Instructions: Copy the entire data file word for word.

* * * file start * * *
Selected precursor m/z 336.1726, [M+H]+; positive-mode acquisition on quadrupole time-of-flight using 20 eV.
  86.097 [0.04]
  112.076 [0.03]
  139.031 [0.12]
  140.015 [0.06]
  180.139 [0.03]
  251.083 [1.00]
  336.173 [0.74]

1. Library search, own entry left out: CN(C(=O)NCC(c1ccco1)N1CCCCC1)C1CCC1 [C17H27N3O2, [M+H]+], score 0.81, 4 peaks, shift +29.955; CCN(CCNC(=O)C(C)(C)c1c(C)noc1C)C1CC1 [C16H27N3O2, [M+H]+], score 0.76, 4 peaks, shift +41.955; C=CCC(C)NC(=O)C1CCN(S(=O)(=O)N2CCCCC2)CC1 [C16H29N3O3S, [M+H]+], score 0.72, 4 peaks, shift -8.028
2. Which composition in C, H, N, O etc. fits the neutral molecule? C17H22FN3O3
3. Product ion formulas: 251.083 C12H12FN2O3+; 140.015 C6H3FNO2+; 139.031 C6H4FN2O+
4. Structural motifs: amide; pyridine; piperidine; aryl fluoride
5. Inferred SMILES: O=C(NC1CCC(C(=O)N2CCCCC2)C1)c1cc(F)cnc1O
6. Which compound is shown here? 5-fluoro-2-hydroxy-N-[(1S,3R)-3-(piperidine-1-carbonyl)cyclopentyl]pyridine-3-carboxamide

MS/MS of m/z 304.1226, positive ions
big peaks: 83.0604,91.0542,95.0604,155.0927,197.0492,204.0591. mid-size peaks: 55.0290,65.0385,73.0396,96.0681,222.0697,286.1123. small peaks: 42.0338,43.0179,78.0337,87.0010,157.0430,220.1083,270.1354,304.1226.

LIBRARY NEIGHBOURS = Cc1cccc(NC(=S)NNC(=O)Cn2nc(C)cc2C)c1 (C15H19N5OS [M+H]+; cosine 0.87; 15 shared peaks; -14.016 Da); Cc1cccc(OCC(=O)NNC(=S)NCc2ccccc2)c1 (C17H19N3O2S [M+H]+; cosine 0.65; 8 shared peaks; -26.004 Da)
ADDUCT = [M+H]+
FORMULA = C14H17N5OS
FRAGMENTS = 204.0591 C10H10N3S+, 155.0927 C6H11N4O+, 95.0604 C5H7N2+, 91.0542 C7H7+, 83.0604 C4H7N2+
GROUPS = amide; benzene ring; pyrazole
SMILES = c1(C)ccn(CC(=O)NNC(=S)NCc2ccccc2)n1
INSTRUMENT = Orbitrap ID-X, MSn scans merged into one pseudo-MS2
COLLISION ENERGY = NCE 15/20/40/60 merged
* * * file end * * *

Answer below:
Selected precursor m/z 336.1726, [M+H]+; positive-mode acquisition on quadrupole time-of-flight using 20 eV.
  86.097 [0.04]
  112.076 [0.03]
  139.031 [0.12]
  140.015 [0.06]
  180.139 [0.03]
  251.083 [1.00]
  336.173 [0.74]

1. Library search, own entry left out: CN(C(=O)NCC(c1ccco1)N1CCCCC1)C1CCC1 [C17H27N3O2, [M+H]+], score 0.81, 4 peaks, shift +29.955; CCN(CCNC(=O)C(C)(C)c1c(C)noc1C)C1CC1 [C16H27N3O2, [M+H]+], score 0.76, 4 peaks, shift +41.955; C=CCC(C)NC(=O)C1CCN(S(=O)(=O)N2CCCCC2)CC1 [C16H29N3O3S, [M+H]+], score 0.72, 4 peaks, shift -8.028
2. Which composition in C, H, N, O etc. fits the neutral molecule? C17H22FN3O3
3. Product ion formulas: 251.083 C12H12FN2O3+; 140.015 C6H3FNO2+; 139.031 C6H4FN2O+
4. Structural motifs: amide; pyridine; piperidine; aryl fluoride
5. Inferred SMILES: O=C(NC1CCC(C(=O)N2CCCCC2)C1)c1cc(F)cnc1O
6. Which compound is shown here? 5-fluoro-2-hydroxy-N-[(1S,3R)-3-(piperidine-1-carbonyl)cyclopentyl]pyridine-3-carboxamide

MS/MS of m/z 304.1226, positive ions
big peaks: 83.0604,91.0542,95.0604,155.0927,197.0492,204.0591. mid-size peaks: 55.0290,65.0385,73.0396,96.0681,222.0697,286.1123. small peaks: 42.0338,43.0179,78.0337,87.0010,157.0430,220.1083,270.1354,304.1226.

LIBRARY NEIGHBOURS = Cc1cccc(NC(=S)NNC(=O)Cn2nc(C)cc2C)c1 (C15H19N5OS [M+H]+; cosine 0.87; 15 shared peaks; -14.016 Da); Cc1cccc(OCC(=O)NNC(=S)NCc2ccccc2)c1 (C17H19N3O2S [M+H]+; cosine 0.65; 8 shared peaks; -26.004 Da)
ADDUCT = [M+H]+
FORMULA = C14H17N5OS
FRAGMENTS = 204.0591 C10H10N3S+, 155.0927 C6H11N4O+, 95.0604 C5H7N2+, 91.0542 C7H7+, 83.0604 C4H7N2+
GROUPS = amide; benzene ring; pyrazole
SMILES = c1(C)ccn(CC(=O)NNC(=S)NCc2ccccc2)n1
INSTRUMENT = Orbitrap ID-X, MSn scans merged into one pseudo-MS2
COLLISION ENERGY = NCE 15/20/40/60 merged